Frederic Chopin

Frederic Chopin by Eugene DelacroixPlaying Chopin is like unveiling the dream that dwell so mysteriously in our subconscious. The origin of Chopin's phenomenal talent: unique, unsurpassable and individual lay in his enigmatic and often ambiguous "joy and sorrow" personality. Chopin excelled in the art of improvising on piano and organ in the most daring fashion. Out of this free, elusive playing, his own style emerged. Its dreamy poetic quality, profound sentiment and anguished nostalgia for love and beauty, were perfectly expressed in his transcendent musical language. Chopin was wholeheartedly connected with his Polish ancestry and culture. With a Polish mother and French father, he was from birth a citizen of the world, yet his genius was deeply rooted in Polish sentiment and folklore. His piano and composition teachers were W. Zywny and J. Elsner; they gave the young Chopin a solid foundation for displaying his talent. A classicist by inheritance, Chopin immersed himself in the artistic and intellectual movements of his time in Warsaw, Vienna, Paris and London. Paris in particular was a mecca for new trends, drawing composers and artists from all over the world. Chopin found himself surrounded by great personalities: Liszt, Berlioz, Gautier, Leroux, Kalkbrenner, Franchomme, Delacroix, Heine, Mickiewicz, Krasinski, Niemcewicz, Witwicki, Zaleski and of course George Sand, who became his muse. The Parisian aristocracy of the Czartoryskis, the Rothchilds and the Platers regulary hosted Chopin's concerts in their salons. As an extremely elegant and refined artist with highly aristocratic manners, Chopin was perfectly suited to be a guest and performer at this lavish society's celebrations. Chopin was infatuated with the polyphony of Bach and the classical canons of Clementi, Mozart, Hummel and Beethoven; also with Mozart's operas ("Don Giovanni" in particular) and the Italian operas of Bellini. "Norma" overwhelmed Chopin with the beauty of its bel canto singing style. The salon music of Szymanowska, Oginski and Field, as well as memories from his early childhood in the Mazowsze and Kujawy region, where polonaises, oberkas and mazurkas were fervently danced, also contributed to Chopin's highly individual style. Some of his compositions were like mosaics and miniatures drawn with thin ink-pen; others had thick monumental textures, sublime and grandiose tone poems that announced a new era for romantic piano music. His futuristic imagination led toward the immense" oeuvres" of Wagner, Debussy and Scriabin and the theatrical mysticism of "Tristan and Isolde","Pelleas and Melisande", Poem of Ecstasy" and "Prometheus". Chopin's only instrument was the piano with the exception of some chamber music for cello and orchestral accompaniments for the piano concerti. As a composer and performer, Chopin was received with the greatest enthusiasm in Paris. After the April 26th, 1841 concert in Salon Playel, the editor of "La France Musicale" wrote: "Chopin is a composer from conviction. He composes for himself and performs for himself...In truth, nothing equals the lightness, the sweetness with which the artist preludes on the piano. For originality, distinction and grace, Chopin is a pianist, who should not and cannot be compared to anyone. Like the other romantic composers, Chopin cherished total freedom of expression; his credo, "art for art", explains his aesthetics. It was their similar approach to art that made the two artists, Delacroix and Chopin, life-long friends. The famous conversation between Delacroix and Chopin on April 7th, 1849, cited in Delacroix's journal, clarifies the aesthetics and the philosophical connotation of their beliefs: Non, la science envisagee ainsi,demontree par un homme comme Chopin, est un art lui-meme, et par contre l'art n'est plus ce que le croit le vulgaire, c' est-a-dire une sorte d'inspiration, qui vient de je-ne-sais-ou, qui marche au hasard at ne present que l'exterieur pittoresque de chose. C'est la raison elle-meme ornee par le genie, mais suivant une marche necessaire et contenue par les lois superieures. "Science envisaged in this way, demonstrated by a man like Chopin is itself an art. Yet art is not, what the commoners believe it to be: a sort of inspiration, that springs from who knows where, wanders this way and that way and presents only the picturesques exterior of things. Art exists for itself, decorated by the genial creator yet following certain necessary path and entrenched by the superior laws".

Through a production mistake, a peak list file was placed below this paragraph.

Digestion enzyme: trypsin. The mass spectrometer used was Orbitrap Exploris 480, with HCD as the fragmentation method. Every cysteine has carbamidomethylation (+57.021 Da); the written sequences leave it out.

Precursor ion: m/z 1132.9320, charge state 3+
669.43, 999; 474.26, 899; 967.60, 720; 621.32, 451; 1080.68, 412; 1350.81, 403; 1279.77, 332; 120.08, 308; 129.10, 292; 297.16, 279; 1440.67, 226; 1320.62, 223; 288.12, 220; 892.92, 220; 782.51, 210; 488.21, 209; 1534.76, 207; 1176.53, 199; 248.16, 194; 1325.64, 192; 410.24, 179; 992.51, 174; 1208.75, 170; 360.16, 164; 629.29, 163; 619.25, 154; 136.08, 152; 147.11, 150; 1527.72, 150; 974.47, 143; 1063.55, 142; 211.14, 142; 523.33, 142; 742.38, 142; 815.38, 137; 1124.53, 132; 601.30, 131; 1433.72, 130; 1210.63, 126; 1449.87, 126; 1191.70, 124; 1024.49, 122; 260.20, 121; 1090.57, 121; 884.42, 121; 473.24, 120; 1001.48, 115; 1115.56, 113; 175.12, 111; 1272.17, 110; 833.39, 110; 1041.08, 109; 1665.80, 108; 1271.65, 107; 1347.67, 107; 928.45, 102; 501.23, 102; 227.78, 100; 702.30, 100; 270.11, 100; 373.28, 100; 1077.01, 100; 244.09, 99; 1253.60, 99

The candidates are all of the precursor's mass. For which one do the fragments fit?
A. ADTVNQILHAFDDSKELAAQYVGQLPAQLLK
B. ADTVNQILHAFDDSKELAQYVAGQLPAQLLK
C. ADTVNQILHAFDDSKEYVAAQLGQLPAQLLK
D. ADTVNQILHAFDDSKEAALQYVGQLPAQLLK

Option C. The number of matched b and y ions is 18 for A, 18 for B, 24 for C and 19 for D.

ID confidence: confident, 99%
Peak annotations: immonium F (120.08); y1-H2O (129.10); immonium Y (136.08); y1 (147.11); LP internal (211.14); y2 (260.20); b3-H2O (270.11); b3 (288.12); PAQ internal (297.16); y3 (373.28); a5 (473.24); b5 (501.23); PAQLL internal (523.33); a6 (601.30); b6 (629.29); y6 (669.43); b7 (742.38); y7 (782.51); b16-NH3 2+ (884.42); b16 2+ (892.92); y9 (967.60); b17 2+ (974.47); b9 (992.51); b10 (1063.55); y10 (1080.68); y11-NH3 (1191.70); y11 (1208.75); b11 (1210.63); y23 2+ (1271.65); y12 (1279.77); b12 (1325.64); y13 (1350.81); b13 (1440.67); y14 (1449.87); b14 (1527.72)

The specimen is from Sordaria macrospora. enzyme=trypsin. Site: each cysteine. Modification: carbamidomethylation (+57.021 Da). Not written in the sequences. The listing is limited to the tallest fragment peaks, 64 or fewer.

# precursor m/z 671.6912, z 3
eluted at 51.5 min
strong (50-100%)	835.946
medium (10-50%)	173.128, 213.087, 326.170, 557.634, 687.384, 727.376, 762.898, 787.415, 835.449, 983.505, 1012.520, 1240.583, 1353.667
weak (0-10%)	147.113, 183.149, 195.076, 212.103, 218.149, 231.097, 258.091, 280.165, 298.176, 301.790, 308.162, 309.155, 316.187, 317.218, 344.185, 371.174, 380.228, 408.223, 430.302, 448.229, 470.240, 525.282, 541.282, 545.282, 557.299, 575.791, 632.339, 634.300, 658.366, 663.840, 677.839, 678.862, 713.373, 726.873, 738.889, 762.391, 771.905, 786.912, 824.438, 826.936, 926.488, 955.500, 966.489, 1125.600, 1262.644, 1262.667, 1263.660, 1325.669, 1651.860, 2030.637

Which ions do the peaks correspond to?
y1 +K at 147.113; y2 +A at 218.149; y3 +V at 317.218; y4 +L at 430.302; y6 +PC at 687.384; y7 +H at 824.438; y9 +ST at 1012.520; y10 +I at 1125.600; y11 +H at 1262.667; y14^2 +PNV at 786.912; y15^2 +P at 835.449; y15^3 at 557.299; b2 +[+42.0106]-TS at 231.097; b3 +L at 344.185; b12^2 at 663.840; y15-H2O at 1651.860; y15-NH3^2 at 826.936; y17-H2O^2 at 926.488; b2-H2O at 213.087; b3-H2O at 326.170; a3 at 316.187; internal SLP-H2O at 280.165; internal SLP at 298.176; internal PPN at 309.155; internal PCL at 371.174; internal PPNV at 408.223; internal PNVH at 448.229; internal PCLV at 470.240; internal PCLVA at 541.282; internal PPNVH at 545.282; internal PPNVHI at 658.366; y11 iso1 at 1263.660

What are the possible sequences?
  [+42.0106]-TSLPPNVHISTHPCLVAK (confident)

Nina Kuzma-Sapiejewska

 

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